In the course of the last few weeks, I have invested some time into Naja. You might recall my previous announcement in which I stated that there was still one big thing left to do. Well, now it is done!
Almost six months ago, I have released an alpha version of a new, modern AJAX library for Nette Framework named Naja. Now, after half a year in the wild production environment, I guess the time has come for a stable version.
I've had a really productive couple of weeks and (mostly) weekends recently. I've worked extensively on one of my side projects using modern JS stack including Webpack, faced issues here and there, and found a way to solve them. In the end, I proudly announce three new open-source packages: a modern AJAX library for Nette Framework, Neon loader for Webpack, and a library integrating the Webpack build process into Nette-powered applications.
Testing your application against a real database and pseudo-real data is quite a challenge. I'm going to show you how to automate the process of creating a test database with its schema and filling it with data, all with tools you might already be familiar with, including Nette Tester and Doctrine 2 along with Doctrine Migrations and Data Fixtures.
Unit testing a class that uses Nette's cache can be a pain in the you-know-what. I've found myself writing a very simple cache factory to solve this and make testing classes depending on cache a pleasing experience, so I've decided to make an extension out of it.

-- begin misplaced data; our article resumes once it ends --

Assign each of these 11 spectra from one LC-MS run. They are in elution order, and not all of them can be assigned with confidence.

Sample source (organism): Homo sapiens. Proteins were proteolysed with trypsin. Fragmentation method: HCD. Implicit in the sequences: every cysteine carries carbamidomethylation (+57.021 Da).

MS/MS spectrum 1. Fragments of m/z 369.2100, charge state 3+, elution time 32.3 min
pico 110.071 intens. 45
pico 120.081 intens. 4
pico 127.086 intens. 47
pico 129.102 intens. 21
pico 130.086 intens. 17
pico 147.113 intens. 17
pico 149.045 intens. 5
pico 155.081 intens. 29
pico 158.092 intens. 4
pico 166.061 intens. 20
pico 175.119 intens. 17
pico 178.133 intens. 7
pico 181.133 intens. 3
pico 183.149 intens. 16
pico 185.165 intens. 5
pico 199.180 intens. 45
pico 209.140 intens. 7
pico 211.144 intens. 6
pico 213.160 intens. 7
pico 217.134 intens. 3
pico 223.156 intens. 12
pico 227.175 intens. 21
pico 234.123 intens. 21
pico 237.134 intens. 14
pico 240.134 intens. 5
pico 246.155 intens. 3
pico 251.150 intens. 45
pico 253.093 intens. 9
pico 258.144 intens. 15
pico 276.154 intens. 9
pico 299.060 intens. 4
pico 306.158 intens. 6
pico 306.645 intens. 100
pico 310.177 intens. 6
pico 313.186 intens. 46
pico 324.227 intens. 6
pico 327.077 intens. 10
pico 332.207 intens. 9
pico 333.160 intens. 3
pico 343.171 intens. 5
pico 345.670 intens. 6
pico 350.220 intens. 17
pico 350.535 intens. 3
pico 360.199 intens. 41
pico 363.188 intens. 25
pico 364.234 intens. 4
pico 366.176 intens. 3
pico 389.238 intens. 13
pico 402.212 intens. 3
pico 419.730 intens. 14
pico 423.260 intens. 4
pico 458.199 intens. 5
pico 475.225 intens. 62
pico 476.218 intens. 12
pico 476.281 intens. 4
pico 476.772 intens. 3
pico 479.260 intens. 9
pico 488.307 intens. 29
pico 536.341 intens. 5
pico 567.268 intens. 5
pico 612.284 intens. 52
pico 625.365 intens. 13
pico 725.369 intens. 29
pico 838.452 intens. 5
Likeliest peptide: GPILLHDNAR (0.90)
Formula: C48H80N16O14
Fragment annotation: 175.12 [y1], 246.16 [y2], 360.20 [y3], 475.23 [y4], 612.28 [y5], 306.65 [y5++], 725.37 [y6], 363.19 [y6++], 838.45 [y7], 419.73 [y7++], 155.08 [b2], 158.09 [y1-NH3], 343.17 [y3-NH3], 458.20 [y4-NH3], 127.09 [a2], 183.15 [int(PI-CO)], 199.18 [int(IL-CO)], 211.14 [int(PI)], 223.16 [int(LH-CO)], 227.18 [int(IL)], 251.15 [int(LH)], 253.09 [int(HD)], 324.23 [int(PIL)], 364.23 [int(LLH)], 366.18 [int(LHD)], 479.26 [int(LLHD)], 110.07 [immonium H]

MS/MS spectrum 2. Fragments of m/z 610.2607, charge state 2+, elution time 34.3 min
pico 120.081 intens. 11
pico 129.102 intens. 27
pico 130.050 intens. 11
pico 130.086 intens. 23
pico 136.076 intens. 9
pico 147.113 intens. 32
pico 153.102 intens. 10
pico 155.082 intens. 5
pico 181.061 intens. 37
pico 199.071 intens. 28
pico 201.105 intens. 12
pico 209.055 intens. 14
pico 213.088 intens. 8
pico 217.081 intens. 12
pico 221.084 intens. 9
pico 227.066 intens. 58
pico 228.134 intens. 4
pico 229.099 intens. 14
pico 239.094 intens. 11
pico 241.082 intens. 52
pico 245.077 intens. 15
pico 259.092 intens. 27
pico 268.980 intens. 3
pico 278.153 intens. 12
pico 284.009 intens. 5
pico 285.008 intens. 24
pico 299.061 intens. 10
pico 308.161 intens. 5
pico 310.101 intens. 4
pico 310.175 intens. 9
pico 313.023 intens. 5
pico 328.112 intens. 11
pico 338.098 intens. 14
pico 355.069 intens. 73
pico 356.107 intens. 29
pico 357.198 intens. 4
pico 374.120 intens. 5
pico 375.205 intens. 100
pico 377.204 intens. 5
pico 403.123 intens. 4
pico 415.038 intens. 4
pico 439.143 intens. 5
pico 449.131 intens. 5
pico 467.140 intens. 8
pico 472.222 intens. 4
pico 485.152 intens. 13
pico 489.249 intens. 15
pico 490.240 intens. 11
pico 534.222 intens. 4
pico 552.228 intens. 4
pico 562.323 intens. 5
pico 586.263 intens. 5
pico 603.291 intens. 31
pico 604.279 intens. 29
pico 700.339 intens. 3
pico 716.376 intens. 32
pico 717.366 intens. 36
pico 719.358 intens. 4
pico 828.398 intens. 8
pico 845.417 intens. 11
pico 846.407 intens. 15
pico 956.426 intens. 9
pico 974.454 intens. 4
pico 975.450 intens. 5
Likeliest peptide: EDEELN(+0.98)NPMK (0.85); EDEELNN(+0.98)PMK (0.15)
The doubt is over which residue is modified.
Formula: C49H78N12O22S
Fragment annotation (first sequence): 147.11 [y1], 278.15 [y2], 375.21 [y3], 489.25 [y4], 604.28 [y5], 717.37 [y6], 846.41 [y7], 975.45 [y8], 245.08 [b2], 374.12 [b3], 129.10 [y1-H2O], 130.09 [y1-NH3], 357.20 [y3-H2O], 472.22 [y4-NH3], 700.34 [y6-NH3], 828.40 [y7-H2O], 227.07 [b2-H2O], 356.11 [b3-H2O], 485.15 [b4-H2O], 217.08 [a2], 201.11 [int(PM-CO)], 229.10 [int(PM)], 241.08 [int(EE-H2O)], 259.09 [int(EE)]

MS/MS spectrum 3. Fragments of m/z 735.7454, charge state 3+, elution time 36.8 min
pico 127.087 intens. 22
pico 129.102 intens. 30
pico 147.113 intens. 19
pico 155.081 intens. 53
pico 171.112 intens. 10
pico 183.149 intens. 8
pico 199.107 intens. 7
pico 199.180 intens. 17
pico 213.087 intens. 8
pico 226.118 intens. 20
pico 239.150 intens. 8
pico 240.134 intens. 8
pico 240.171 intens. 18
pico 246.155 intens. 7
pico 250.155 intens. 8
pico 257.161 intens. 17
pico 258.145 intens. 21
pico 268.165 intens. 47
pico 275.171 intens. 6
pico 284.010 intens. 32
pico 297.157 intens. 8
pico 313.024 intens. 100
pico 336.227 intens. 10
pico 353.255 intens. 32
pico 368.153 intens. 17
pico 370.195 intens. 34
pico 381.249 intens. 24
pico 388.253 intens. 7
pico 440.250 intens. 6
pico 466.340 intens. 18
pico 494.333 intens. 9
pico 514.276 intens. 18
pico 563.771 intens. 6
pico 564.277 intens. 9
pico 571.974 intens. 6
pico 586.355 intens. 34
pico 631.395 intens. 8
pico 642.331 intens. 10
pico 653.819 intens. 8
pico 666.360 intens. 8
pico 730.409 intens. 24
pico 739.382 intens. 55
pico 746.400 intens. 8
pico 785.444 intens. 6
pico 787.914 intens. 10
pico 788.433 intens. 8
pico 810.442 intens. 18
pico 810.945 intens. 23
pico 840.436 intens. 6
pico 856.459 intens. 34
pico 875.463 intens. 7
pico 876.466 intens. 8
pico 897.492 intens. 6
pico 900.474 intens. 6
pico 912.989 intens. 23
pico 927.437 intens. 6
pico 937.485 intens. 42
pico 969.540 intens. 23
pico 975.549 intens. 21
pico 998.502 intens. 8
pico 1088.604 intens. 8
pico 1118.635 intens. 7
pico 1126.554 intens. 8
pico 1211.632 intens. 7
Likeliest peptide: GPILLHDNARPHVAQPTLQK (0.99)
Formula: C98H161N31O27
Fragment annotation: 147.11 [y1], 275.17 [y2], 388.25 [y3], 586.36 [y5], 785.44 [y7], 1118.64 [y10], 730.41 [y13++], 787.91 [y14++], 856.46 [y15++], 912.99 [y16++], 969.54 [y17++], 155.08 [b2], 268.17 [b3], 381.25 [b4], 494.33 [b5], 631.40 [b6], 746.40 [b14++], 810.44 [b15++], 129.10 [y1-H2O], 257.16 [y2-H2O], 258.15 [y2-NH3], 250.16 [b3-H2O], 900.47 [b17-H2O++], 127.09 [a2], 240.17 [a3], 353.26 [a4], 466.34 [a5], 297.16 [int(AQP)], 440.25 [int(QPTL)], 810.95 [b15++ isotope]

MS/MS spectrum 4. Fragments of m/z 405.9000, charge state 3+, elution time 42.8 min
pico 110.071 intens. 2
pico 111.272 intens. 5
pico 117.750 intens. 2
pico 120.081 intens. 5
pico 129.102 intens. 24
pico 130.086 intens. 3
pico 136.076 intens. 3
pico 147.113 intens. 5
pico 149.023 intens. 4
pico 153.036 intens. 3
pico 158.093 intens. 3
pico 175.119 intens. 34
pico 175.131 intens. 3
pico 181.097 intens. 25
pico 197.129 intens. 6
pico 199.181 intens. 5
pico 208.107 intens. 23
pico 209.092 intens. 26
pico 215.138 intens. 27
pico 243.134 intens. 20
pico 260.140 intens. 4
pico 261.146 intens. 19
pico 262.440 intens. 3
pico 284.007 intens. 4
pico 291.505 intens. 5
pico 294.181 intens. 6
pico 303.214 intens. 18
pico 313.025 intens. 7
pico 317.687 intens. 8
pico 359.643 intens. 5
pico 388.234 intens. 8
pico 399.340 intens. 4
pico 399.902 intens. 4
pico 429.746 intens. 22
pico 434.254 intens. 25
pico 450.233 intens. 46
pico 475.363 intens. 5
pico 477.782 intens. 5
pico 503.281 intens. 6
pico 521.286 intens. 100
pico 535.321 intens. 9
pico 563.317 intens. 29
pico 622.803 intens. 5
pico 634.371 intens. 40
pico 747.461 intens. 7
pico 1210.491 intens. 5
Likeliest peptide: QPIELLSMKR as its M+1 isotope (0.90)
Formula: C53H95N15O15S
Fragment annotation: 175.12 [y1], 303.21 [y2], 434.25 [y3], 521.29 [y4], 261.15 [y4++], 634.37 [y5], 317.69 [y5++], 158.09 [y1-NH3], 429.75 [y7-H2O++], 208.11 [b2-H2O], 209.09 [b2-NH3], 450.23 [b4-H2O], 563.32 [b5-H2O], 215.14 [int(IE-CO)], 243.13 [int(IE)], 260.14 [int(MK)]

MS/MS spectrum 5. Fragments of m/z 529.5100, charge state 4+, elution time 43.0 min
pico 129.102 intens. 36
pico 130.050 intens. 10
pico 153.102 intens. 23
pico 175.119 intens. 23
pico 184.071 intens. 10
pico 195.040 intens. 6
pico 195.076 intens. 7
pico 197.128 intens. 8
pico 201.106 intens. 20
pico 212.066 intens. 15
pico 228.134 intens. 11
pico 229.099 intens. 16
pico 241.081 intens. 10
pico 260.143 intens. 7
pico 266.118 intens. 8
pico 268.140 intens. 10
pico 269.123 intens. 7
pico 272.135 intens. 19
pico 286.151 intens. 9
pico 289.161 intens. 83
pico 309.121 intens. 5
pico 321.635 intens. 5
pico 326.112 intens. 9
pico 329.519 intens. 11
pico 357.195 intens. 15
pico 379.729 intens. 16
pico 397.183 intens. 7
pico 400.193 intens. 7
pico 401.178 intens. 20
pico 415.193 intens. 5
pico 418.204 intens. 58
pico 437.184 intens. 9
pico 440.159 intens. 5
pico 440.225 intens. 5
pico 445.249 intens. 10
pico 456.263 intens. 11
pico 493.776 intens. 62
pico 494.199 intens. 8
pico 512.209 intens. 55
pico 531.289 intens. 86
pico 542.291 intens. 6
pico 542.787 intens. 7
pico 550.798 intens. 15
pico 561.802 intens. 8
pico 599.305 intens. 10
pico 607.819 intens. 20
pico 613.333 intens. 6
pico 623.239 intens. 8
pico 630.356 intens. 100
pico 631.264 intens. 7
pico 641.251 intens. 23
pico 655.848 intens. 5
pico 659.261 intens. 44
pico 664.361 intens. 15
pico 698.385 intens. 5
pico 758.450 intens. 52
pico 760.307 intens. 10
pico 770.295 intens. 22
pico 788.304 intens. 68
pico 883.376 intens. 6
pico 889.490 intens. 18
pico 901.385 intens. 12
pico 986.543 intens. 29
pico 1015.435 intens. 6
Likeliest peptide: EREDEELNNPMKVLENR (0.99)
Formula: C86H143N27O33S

Listing data is essentially the most crucial part of websites. Be it products, articles, photos or whatnots, we usually need to provide the user the way to filter and/or sort the data by some preset parameters. I'll show you how to encapsulate such filtering within an object, build a user interface (in other words, a form) upon it, and use it with Kdyby/Doctrine's query objects to actually filter the data on the database level.
Last December, I implemented smart forms via Kdyby/DoctrineForms on this blog. Since the documentation of the package seems to be quite lacking in its scope, I decided to share with you how to overcome the pitfalls I had encountered and make it work.
In order for components in Nette to be as reusable as possible, it is necessary to decouple them from presenters. The cleanest way out of this is to invert the dependency. After all, it's the presenter that requires the component, not vice versa.
The need for authentication mechanisms that provide more security has been rising during the recent years. Google has ventured into this field with their Authenticator application which is now used not only by Google itself, but also other big players like Github or Dropbox. And you know what? It's not really that difficult to join this elite group. I'm going to show you how.